I think I bought my last computer magazine in about 2000. The web killed the market for such things long ago.

Although the Internet has certainly put a big dent in all magazine sales, I've been noticing that most magazine publishers are their own worst enemy -- less content, lower quality content, more ads and higher prices.

Comment: Re:Chicago Blackhawks too? (Score 2) 646

by rudy_wayne (#47266097) Attached to: Washington Redskins Stripped of Trademarks

Chief Wahoo is pretty insulting.

That's your opinion.

In my opinion there is nothing wrong with Chief Wahoo and the name Redskins. So what make you right and me wrong? And that's the problem here. There is no such thing as a wrong opinion. With all the problems we have in this society, it is absurd that THIS is what people are upset about.

Comment: Re:Liability (Score 1) 474

Yes, this is a shitty thing to do, but, Comcast is a shitty company, so no surprise there. But there is a simple answer. Turn it off. If you don't know how, do a little research and figure out how. If you can't be bothered to expend a little mental energy, then it must not be much of a problem.

Comment: Re:but that's the problem with the turing test... (Score 1) 309

by rudy_wayne (#47204427) Attached to: Was Turing Test Legitimately Beaten, Or Just Cleverly Tricked?

It has nothing to do with actual artificial intelligence and everything to do with writing deceptive scripts. It's not just this incident, it's a problem with the goal of the Turing test itself. I always found the Turing test a kind of stupid exercise due to this.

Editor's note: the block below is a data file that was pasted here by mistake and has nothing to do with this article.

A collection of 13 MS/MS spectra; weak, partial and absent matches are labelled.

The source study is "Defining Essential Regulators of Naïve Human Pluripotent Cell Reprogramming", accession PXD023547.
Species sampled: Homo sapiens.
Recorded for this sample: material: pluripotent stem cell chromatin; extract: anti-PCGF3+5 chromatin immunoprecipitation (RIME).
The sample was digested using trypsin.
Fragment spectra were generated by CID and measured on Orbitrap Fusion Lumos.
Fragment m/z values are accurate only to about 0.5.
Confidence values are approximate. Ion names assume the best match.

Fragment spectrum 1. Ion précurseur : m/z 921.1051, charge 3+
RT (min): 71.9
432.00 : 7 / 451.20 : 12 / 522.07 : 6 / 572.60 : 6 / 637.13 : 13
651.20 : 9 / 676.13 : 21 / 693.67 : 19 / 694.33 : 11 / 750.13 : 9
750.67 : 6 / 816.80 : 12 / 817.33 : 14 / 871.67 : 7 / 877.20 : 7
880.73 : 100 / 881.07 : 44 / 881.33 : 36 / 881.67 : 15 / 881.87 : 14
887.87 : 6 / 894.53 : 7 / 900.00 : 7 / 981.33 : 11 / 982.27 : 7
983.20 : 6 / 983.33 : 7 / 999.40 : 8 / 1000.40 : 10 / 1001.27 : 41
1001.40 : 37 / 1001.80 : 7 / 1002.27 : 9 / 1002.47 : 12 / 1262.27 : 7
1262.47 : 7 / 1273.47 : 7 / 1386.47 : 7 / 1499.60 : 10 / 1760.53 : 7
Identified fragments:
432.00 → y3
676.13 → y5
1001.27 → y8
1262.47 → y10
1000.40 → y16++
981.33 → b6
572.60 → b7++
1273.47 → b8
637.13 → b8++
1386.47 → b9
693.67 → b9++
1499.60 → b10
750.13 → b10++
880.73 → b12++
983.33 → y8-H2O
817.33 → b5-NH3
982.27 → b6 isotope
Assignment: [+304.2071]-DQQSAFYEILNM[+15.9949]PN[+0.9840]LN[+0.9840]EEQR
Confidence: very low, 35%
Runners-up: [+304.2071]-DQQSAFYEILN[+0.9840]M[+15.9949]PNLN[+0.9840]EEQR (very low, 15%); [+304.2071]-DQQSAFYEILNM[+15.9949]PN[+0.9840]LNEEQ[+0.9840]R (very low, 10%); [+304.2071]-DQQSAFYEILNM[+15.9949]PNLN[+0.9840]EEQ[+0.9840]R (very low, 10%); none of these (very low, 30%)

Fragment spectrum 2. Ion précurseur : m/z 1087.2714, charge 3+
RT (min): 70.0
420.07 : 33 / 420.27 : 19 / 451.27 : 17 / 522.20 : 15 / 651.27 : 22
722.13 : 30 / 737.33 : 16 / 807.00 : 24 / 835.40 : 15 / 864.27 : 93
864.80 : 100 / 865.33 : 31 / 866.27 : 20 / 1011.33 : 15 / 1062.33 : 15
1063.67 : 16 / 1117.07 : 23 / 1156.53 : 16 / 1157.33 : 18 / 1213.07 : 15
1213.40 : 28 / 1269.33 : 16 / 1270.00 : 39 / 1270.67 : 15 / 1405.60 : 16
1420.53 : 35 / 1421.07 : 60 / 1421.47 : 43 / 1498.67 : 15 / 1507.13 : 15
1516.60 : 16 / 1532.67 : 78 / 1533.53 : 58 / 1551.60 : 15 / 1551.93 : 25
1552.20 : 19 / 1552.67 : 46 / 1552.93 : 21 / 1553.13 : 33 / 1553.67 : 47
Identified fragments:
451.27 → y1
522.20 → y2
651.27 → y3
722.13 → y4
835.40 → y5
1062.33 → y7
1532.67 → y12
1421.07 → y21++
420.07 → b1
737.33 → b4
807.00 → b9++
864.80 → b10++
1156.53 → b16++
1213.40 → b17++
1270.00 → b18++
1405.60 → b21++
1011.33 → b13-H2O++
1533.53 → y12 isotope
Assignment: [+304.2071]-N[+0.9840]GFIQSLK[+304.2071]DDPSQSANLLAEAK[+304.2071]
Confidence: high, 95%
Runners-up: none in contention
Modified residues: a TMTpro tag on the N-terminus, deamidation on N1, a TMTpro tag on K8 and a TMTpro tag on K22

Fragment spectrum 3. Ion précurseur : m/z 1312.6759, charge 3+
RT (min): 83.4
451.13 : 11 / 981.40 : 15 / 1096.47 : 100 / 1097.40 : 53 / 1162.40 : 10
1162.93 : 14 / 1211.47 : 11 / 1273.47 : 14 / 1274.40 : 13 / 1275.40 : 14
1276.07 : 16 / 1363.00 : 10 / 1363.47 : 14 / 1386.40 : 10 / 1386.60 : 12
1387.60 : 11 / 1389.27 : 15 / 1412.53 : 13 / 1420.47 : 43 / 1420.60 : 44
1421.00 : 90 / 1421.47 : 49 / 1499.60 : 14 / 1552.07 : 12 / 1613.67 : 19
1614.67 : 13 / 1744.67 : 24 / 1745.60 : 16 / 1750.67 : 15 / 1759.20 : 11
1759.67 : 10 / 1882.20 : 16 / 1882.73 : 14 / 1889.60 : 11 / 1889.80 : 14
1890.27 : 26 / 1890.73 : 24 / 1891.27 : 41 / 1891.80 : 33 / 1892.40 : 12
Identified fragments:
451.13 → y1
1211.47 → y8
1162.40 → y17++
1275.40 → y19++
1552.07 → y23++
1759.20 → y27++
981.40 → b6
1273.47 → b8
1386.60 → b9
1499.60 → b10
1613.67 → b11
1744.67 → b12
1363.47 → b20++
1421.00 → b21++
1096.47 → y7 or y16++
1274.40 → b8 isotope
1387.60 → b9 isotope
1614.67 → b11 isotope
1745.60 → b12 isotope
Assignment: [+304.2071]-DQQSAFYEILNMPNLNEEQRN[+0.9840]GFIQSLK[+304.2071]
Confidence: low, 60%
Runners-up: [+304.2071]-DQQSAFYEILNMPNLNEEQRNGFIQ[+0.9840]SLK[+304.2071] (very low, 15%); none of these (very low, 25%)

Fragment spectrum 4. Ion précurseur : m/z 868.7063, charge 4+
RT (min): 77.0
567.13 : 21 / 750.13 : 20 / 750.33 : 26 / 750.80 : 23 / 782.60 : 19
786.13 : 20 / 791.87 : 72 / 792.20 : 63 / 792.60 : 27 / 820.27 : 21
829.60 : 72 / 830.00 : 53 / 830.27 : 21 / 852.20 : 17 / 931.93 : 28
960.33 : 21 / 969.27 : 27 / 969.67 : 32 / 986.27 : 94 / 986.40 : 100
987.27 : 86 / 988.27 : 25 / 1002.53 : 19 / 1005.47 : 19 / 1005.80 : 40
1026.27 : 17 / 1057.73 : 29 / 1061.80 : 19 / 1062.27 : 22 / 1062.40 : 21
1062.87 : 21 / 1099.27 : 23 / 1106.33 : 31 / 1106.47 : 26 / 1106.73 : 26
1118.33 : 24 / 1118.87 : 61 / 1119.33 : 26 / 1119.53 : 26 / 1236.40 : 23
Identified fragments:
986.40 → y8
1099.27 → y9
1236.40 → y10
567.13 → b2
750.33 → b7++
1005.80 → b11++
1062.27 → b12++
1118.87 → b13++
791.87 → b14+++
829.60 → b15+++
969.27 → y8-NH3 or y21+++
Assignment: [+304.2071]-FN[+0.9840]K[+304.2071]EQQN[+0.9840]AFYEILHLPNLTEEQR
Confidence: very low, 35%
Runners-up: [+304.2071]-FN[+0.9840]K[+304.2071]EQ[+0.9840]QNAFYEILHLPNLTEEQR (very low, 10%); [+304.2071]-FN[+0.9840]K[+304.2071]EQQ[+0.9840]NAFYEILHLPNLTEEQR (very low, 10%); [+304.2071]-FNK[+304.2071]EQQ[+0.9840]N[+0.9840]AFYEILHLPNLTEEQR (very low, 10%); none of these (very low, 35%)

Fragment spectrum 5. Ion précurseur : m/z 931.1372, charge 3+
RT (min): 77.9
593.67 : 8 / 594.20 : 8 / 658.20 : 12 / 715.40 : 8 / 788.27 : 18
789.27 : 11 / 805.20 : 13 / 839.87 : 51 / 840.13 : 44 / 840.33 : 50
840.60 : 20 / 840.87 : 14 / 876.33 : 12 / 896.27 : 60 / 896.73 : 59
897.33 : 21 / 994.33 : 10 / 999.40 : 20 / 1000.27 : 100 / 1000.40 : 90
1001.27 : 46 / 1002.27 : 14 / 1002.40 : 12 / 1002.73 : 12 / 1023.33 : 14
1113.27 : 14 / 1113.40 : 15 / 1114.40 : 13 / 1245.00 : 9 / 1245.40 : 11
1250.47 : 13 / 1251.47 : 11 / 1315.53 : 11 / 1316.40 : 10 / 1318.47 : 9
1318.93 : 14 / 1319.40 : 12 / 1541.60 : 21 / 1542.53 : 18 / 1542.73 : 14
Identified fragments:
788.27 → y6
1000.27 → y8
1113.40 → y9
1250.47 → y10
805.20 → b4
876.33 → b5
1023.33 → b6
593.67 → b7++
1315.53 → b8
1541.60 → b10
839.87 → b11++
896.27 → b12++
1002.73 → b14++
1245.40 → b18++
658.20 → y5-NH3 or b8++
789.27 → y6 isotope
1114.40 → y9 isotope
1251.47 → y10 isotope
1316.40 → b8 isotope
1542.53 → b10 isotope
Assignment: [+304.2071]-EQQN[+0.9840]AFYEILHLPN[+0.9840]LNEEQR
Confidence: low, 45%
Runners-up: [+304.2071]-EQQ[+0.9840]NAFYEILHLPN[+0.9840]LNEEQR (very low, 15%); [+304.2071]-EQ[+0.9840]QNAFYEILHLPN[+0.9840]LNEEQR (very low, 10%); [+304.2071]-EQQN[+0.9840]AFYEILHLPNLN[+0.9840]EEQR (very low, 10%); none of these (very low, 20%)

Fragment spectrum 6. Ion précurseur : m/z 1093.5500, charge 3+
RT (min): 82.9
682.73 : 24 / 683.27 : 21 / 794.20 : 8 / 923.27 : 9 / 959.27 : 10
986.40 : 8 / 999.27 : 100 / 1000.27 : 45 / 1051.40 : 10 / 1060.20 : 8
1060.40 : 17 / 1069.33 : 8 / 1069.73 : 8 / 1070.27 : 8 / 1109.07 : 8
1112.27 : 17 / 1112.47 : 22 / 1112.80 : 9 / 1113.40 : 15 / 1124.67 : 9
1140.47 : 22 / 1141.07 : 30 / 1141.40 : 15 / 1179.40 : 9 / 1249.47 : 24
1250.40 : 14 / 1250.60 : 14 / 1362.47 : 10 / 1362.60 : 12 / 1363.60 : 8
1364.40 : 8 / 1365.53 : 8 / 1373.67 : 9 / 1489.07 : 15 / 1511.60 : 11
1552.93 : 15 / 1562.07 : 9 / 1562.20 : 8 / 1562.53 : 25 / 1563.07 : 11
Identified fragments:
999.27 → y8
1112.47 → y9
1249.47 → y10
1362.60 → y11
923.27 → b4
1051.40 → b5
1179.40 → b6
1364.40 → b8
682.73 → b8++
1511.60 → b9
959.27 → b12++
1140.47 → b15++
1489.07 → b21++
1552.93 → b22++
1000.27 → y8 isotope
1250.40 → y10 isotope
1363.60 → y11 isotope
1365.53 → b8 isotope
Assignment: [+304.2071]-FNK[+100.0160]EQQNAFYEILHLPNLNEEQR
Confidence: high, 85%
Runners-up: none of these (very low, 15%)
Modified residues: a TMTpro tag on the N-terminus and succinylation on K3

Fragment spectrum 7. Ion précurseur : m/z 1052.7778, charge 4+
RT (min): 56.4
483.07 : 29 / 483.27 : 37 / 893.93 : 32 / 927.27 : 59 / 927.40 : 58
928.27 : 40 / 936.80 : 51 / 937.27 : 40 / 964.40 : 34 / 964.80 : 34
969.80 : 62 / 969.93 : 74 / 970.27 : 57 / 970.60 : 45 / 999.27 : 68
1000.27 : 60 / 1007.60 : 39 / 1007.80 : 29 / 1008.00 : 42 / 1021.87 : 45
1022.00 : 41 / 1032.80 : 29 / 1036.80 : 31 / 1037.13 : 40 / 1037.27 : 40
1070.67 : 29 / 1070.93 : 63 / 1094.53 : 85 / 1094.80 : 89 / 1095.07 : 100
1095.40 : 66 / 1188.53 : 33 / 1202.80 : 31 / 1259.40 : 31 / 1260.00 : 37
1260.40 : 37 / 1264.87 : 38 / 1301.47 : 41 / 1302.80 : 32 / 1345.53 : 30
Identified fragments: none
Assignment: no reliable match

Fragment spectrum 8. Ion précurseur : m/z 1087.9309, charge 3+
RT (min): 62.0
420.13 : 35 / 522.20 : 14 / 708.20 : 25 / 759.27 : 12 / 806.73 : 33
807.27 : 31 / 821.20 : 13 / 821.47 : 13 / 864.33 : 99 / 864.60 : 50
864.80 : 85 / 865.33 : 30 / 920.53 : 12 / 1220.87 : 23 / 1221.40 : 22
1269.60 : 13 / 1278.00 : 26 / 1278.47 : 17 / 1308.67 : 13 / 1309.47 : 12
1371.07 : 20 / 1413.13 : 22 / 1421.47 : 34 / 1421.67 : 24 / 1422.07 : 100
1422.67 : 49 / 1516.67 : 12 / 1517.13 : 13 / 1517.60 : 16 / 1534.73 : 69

Exactly right.

Was Turing Test Legitimately Beaten, Or Just Cleverly Tricked? I see no difference between the two. Beaten is beaten, no matter how it is accomplished.

If the Turing Test can be "cleverly tricked" then it simply demonstrates that the Turing Test is flawed and meaningless.

Comment: Re:If only Bill Waterson inspired other cartoonist (Score 1) 119

by rudy_wayne (#47188085) Attached to: Bill Watterson (briefly) Returns To Comics

To stop cartooning. Beatle Baily, Hagar the Horrible, Garfield and yes... I'll even go far as Dilbert (I'm sure blasphemy to geeks around here) are worn out strips that are recycling the same dumb gags and phone-it-in art over and over. I actually respect Waterson for quitting in his prime.

Sadly I have to agree. All the strips that have been around for a while are on auto-pilot, coasting along on their fame. The creators are putting zero effort into them.

Comment: Re:I wonder where Watterson would go today (Score 4, Interesting) 119

by rudy_wayne (#47188077) Attached to: Bill Watterson (briefly) Returns To Comics

With online distribution, he could draw whatever he wanted without as many limits, and while limitations do breed creativity, they can also put you in a box.

But I suspect he's too bitter to try.

Or is he?

Calvin and Hobbes is still syndicated all over the world and according to sales figure I saw a couple of years ago, he is conservatively pulling in a couple hundred thousand dollars a year from the sales of Calvin and Hobbes books (there are 18 of them).

Not bad for a guy who hasn't worked since 1995.

Comment: Re:Actually RTFA (Score 1) 40

by rudy_wayne (#47156695) Attached to: Bill Blunden's Rejected DEF CON Presentation Posted Online

This is a conjecture talk, I can see why they rejected it. Bill, if you happen to read this comment, I think your talk was refused because it uses a lot of "could" and "might" to build a global picture of corruption, landed back in the banking system and corrupt government, failed to point out any non-obvious outcomes or opportunities, and didn't suggest any ways an attendee could constructively effect or participate in the problem. .

He starts off good and makes quite a few good points, nothing terribly new or exciting but valid points still. But then about 3/4 of the way through he goes off the rails and starts ranting about corrupt banks and ends up sounding like just another crackpot.

It is surely a great calamity for a human being to have no obsessions. - Robert Bly